Thursday, June 11, 2015

This Week's Comics 6.11.15

Small week this week.  I picked up one comic and that one on a whim.   Honestly, I bought Starfire #1 based on the cover alone.  I mean, look at that:
It's a thing of beauty.  Not just because Starfire is an orange skinned alien princess, but the composition and coloring is scientifically designed to sell comics.  This is one of those covers that jumps off the shelf at you.

I have no idea who Starfire is really.  I laugh at her character on the Teen Titans Go! cartoon when my son is watching it, but other than that I know very little.  So, with this amazing cover and the also scientifically designed #1 tag, I figured this might be a great starting point for a new reader.

Well...the actual comic provides some of that opportunity, but it also falls victim to some of the common failures of modern comics.  There is a very nice and succinct expository moment at the very start of the the comic that explains all you need to know about who Starfire is.  That part is exceptional.  It gets you right into the action with knowledge of who the character and what her deal is.  And since it does in the course of 2 pages, you have the entire rest of the issue to tell a complete and compelling story that gets me anxious to read more.

But that's not exactly what we get.  What we get instead is yet another set-up issue.  Instead of being a self-contained story, this issue sets Starfire up and leaves us with a cliffhanger introduction to what appears to be the villain of the story.  Oh, sure there is conflict in the form of Starfire needs to fit into society and do things like find a job and a place to live, but those pedestrian concerns, while humorously written, are a bit mundane even by juxtaposition for the character we are meeting.  They also do not make for an interesting first story.  Finding a job and a place to live as PART of a full story wherein Starfire might also do something heroic, like save some innocents from peril or battle a villain would be a full, well-rounded story worthy of a single issue.  This used to be standard procedure for new comics once upon a time.  But all too often these days, the first issue is designed purely to set up the series or the next issue.  This is comic book extortion in a way, giving you half a product and charging you full price in the hopes you will pay full price again for the other part of the story.  It's ugly.  Marvel perfected this strategy in the early 2000's.  And honestly, it's part of why I left the hobby.  So at the end of this issue, Starfire appears shocked at the appearance of someone or something called "X'Hal."  I am going to assume this is a bad guy to be fought next issue.  A complete comic book would have told me...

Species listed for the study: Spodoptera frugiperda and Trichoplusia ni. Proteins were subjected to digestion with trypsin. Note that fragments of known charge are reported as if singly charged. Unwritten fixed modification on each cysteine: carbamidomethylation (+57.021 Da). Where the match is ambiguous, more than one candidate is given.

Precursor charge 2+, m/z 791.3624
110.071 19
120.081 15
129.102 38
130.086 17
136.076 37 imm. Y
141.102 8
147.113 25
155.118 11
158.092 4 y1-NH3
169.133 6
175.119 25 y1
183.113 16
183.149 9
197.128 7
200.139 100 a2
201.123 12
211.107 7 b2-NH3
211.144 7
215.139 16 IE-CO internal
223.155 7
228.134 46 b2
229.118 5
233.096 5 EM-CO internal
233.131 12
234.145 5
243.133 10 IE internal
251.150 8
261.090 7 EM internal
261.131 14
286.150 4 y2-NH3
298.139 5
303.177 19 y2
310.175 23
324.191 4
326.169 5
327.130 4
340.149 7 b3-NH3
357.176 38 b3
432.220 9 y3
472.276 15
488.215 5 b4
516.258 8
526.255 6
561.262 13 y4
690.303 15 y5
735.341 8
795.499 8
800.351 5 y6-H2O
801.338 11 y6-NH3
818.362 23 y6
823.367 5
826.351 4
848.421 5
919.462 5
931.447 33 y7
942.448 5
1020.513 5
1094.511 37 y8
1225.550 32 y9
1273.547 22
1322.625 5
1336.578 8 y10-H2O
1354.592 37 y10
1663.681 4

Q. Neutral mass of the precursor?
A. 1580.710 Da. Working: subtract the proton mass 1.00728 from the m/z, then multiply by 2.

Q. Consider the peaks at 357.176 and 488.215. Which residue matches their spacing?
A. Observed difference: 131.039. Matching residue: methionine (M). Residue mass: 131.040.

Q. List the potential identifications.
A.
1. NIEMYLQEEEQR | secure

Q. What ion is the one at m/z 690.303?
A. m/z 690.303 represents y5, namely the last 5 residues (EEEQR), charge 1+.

That said, Starfire #1 does have a saving grace.  Despite being a set-up issue, it is very well scripted and its tone is upbeat and fun.  Starfire herself is smartly naive and cheery and her supporting cast provides a nice, not overdone, human contrast to her alien nature.   She is instantly likeable in her Mork-ness without it being cliche or forced.  This is good as her supporting characters need to like her and want to help her as much as we do.  Since we don't get a full story this issue, we don't get to see too much diversity in her characterization, but what we do see holds a lot of promise.   Amanda Conner clearly has a talent for scripting and I'm willing to bet plotting as well.  Set-up issues are generally an editorial decision dictated by the accounting office.  I honestly believe good writers want to write full stories.  I hope we get to see the full brunt of her talent as the series goes on.  From what I read she is getting rave reviews on the Harley Quinn comic.

I'm still waffling on whether or not I pick up issue #2.  Maybe if I get another eye-catching cover, I can be more easily persuaded.  There is certainly something here worth considering...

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